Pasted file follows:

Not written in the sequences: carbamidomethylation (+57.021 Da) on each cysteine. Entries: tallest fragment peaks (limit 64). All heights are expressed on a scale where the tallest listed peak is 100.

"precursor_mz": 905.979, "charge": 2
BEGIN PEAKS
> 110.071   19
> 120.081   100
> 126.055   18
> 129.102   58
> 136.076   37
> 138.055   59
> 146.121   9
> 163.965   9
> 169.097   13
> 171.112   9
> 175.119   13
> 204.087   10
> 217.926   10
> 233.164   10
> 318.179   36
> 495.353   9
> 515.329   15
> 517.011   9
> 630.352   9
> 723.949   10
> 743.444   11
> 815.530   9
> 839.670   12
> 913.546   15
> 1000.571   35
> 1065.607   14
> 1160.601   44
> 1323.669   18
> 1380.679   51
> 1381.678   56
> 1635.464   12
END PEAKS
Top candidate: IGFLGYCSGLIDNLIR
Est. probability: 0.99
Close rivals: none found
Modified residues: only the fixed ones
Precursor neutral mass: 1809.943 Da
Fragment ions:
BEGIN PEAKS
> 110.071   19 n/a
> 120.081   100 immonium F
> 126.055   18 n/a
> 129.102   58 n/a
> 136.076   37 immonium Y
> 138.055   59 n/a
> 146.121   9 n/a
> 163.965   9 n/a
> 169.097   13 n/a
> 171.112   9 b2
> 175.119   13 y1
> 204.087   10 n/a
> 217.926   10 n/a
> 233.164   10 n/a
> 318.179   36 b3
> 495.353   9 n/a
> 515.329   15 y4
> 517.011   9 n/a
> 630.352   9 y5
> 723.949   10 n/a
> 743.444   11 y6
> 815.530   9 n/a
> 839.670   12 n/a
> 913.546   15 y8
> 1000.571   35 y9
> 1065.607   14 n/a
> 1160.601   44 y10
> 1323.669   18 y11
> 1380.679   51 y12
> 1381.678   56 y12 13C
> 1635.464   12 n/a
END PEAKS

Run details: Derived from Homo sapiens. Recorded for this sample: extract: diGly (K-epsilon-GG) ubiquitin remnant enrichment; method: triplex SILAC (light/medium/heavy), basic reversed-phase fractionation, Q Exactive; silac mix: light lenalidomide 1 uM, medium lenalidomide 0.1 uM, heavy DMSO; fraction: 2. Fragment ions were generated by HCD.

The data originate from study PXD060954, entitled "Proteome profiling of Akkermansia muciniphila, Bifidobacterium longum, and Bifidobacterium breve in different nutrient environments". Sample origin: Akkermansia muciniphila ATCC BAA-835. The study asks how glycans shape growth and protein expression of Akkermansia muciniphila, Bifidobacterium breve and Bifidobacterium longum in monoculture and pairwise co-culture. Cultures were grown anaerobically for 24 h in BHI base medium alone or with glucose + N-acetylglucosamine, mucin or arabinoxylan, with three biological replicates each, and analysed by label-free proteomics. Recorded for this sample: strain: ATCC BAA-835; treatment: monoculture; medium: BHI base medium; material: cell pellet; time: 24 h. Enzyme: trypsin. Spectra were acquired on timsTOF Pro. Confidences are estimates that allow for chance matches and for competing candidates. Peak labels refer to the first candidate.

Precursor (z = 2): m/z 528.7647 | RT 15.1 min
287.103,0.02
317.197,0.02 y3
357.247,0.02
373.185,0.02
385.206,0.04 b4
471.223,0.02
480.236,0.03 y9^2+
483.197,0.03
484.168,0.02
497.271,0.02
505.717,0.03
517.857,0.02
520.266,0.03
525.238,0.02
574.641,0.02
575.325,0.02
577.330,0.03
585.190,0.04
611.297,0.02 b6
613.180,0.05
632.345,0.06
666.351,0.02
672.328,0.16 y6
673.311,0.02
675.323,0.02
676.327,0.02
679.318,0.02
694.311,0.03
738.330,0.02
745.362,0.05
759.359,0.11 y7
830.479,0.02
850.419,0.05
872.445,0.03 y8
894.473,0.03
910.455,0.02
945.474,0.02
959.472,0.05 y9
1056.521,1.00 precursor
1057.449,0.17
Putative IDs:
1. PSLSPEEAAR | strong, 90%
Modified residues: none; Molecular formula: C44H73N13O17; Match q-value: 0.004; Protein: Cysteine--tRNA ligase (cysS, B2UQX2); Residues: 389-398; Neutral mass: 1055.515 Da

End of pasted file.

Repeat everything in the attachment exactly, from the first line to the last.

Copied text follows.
Not written in the sequences: carbamidomethylation (+57.021 Da) on each cysteine. Entries: tallest fragment peaks (limit 64). All heights are expressed on a scale where the tallest listed peak is 100.

"precursor_mz": 905.979, "charge": 2
BEGIN PEAKS
> 110.071   19
> 120.081   100
> 126.055   18
> 129.102   58
> 136.076   37
> 138.055   59
> 146.121   9
> 163.965   9
> 169.097   13
> 171.112   9
> 175.119   13
> 204.087   10
> 217.926   10
> 233.164   10
> 318.179   36
> 495.353   9
> 515.329   15
> 517.011   9
> 630.352   9
> 723.949   10
> 743.444   11
> 815.530   9
> 839.670   12
> 913.546   15
> 1000.571   35
> 1065.607   14
> 1160.601   44
> 1323.669   18
> 1380.679   51
> 1381.678   56
> 1635.464   12
END PEAKS
Top candidate: IGFLGYCSGLIDNLIR
Est. probability: 0.99
Close rivals: none found
Modified residues: only the fixed ones
Precursor neutral mass: 1809.943 Da
Fragment ions:
BEGIN PEAKS
> 110.071   19 n/a
> 120.081   100 immonium F
> 126.055   18 n/a
> 129.102   58 n/a
> 136.076   37 immonium Y
> 138.055   59 n/a
> 146.121   9 n/a
> 163.965   9 n/a
> 169.097   13 n/a
> 171.112   9 b2
> 175.119   13 y1
> 204.087   10 n/a
> 217.926   10 n/a
> 233.164   10 n/a
> 318.179   36 b3
> 495.353   9 n/a
> 515.329   15 y4
> 517.011   9 n/a
> 630.352   9 y5
> 723.949   10 n/a
> 743.444   11 y6
> 815.530   9 n/a
> 839.670   12 n/a
> 913.546   15 y8
> 1000.571   35 y9
> 1065.607   14 n/a
> 1160.601   44 y10
> 1323.669   18 y11
> 1380.679   51 y12
> 1381.678   56 y12 13C
> 1635.464   12 n/a
END PEAKS

Run details: Derived from Homo sapiens. Recorded for this sample: extract: diGly (K-epsilon-GG) ubiquitin remnant enrichment; method: triplex SILAC (light/medium/heavy), basic reversed-phase fractionation, Q Exactive; silac mix: light lenalidomide 1 uM, medium lenalidomide 0.1 uM, heavy DMSO; fraction: 2. Fragment ions were generated by HCD.

The data originate from study PXD060954, entitled "Proteome profiling of Akkermansia muciniphila, Bifidobacterium longum, and Bifidobacterium breve in different nutrient environments". Sample origin: Akkermansia muciniphila ATCC BAA-835. The study asks how glycans shape growth and protein expression of Akkermansia muciniphila, Bifidobacterium breve and Bifidobacterium longum in monoculture and pairwise co-culture. Cultures were grown anaerobically for 24 h in BHI base medium alone or with glucose + N-acetylglucosamine, mucin or arabinoxylan, with three biological replicates each, and analysed by label-free proteomics. Recorded for this sample: strain: ATCC BAA-835; treatment: monoculture; medium: BHI base medium; material: cell pellet; time: 24 h. Enzyme: trypsin. Spectra were acquired on timsTOF Pro. Confidences are estimates that allow for chance matches and for competing candidates. Peak labels refer to the first candidate.

Precursor (z = 2): m/z 528.7647 | RT 15.1 min
287.103,0.02
317.197,0.02 y3
357.247,0.02
373.185,0.02
385.206,0.04 b4
471.223,0.02
480.236,0.03 y9^2+
483.197,0.03
484.168,0.02
497.271,0.02
505.717,0.03
517.857,0.02
520.266,0.03
525.238,0.02
574.641,0.02
575.325,0.02
577.330,0.03
585.190,0.04
611.297,0.02 b6
613.180,0.05
632.345,0.06
666.351,0.02
672.328,0.16 y6
673.311,0.02
675.323,0.02
676.327,0.02
679.318,0.02
694.311,0.03
738.330,0.02
745.362,0.05
759.359,0.11 y7
830.479,0.02
850.419,0.05
872.445,0.03 y8
894.473,0.03
910.455,0.02
945.474,0.02
959.472,0.05 y9
1056.521,1.00 precursor
1057.449,0.17
Putative IDs:
1. PSLSPEEAAR | strong, 90%
Modified residues: none; Molecular formula: C44H73N13O17; Match q-value: 0.004; Protein: Cysteine--tRNA ligase (cysS, B2UQX2); Residues: 389-398; Neutral mass: 1055.515 Da